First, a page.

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2004 chevy trailblazer_lt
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Discussion Starter · #1 ·
I have an 04 4x4 TB with 198,000 miles with the 4.2l 6. The 3rd and 4th gear clutch pacs were burnt out. It was rebuilt but when I got it back 2nd gear is weak. It shift into 2nd at 20mph, 3rd at 45 mph and 4th at 48 mph. It takes alot of time for 2nd to get to 3rd. I manually started out in in L, 2nd, 3rd and D. Starting in second felt like a stick shift starting in 2nd or 3rd, I have an OBD code P0016. The engine starts and runs great. The throttle body was cleaned. There is also transmission fluid dripping near the driverside door. I am trying to decide if its time to give up on it. Thanks in advance for any help.
 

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'05 TB 4.2 EXT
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It ain't the relays --- that's a false flag.

Either the 2/4 band wasn't replaced or a new one was put in on a warped drum or the 2/4 servo ate out the case when it busted the cushion spring and now it's bypassing.

There could be a slug of other reasons why it's so --- but that is the normal cause ... well that, and if it was rebuilt in a sandbox or some slob's workbench.

FTR ---> putting the gearshift int 2nd/Intermediate will start the vehicle rolling in 2nd/Intermediate gear. This is posted in the owner's manual as a way of reducing wheelspin in ice and or snow at startup from a stop.

When you got it back with the weak 2nd gear --- did you take it back and say: "Fix it right this time"?

BTW --- 2nd and 4th uses that same 2/4 band (hence, it's why it's called the "2/4 band")

3rd/Direct clutchpack is the weak link in this transmission --- if it's being silly now, just wait till next month!
 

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'05 TB 4.2 EXT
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P0014 is the Cam Position Sensor is reporting bogus (or no-) numbers and the ECM doesn't like it. Hence, the code and/or light.
 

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2004 chevy trailblazer_lt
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Discussion Starter · #6 ·
P0014 is the Cam Position Sensor is reporting bogus (or no-) numbers and the ECM doesn't like it. Hence, the code and/or light.
I wasnt sure if the Pcode would affect the shifting. It sat a long time and code says change oil first. I did that and added cleaner not flush to the oil. I havent insured it for obvious reasons so I run it in my drive. I have $850 plus plates in it and I think it is time to give up. I could donate it to an organization but I cant itemize deductions on my taxes.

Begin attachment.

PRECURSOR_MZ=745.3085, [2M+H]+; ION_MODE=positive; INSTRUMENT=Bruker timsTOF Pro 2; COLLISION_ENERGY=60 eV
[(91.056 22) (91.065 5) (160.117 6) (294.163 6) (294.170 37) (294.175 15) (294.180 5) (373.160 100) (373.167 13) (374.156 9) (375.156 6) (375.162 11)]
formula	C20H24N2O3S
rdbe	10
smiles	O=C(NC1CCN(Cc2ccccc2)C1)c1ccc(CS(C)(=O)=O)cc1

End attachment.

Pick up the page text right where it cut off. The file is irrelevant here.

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'05 TB 4.2 EXT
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Wait a minute --- changing the oil is not the reason for the P-code --- it MIGHT be a code that pops up if the oil is too old, ultra thick or full of water from condensate that ran to the bottom of the pan because of --- well --- it can be from an inoperative PCV (very likely) tbecause no-one really understands how the PCV system works on these engines.

But --- leave that code for a while and chase the transmission problem first.
 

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2004 chevy trailblazer_lt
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Discussion Starter · #10 ·
--
Gawd yeah! Dat guy's amazing alright!

Where can we send him money?
Wait a minute --- changing the oil is not the reason for the P-code --- it MIGHT be a code that pops up if the oil is too old, ultra thick or full of water from condensate that ran to the bottom of the pan because of --- well --- it can be from an inoperative PCV (very likely) tbecause no-one really understands how the PCV system works on these engines.

But --- leave that code for a while and chase the transmission problem first.
Gawd yeah! Dat guy's amazing alright!

Where can we send him money?
As I understad it there is a PCV system but no valve?

OK. Back to my transmission. The guy used the 97-03 rebuild kit. My TB is a 2004 4.2l 4x4. Is that possibly my problem. He claimed nothing changed until 05.
 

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'05 TB 4.2 EXT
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--


As I understad it there is a PCV system but no valve?
That's what that guy's video is trying to say --- it IS but it doesn't HAVE.

OK. Back to my transmission. The guy used the 97-03 rebuild kit. My TB is a 2004 4.2l 4x4. Is that possibly my problem. He claimed nothing changed until 05.
I don't know what the transmission guy did to your unit -- I wasn't there ... but suffice to say it's not good.

Take it back and then take it back again until he gets it right.

Everybody gets one oops --- but totally draw the line at three.
 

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It ain't the relays --- that's a false flag.

Either the 2/4 band wasn't replaced or a new one was put in on a warped drum or the 2/4 servo ate out the case when it busted the cushion spring and now it's bypassing.

There could be a slug of other reasons why it's so --- but that is the normal cause ... well that, and if it was rebuilt in a sandbox or some slob's workbench.

FTR ---> putting the gearshift int 2nd/Intermediate will start the vehicle rolling in 2nd/Intermediate gear. This is posted in the owner's manual as a way of reducing wheelspin in ice and or snow at startup from a stop.

When you got it back with the weak 2nd gear --- did you take it back and say: "Fix it right this time"?

BTW --- 2nd and 4th uses that same 2/4 band (hence, it's why it's called the "2/4 band")

3rd/Direct clutchpack is the weak link in this transmission --- if it's being silly now, just wait till next month!
This is so important. One of my rebuilds was a slug.

Took too long to shift, among other issues.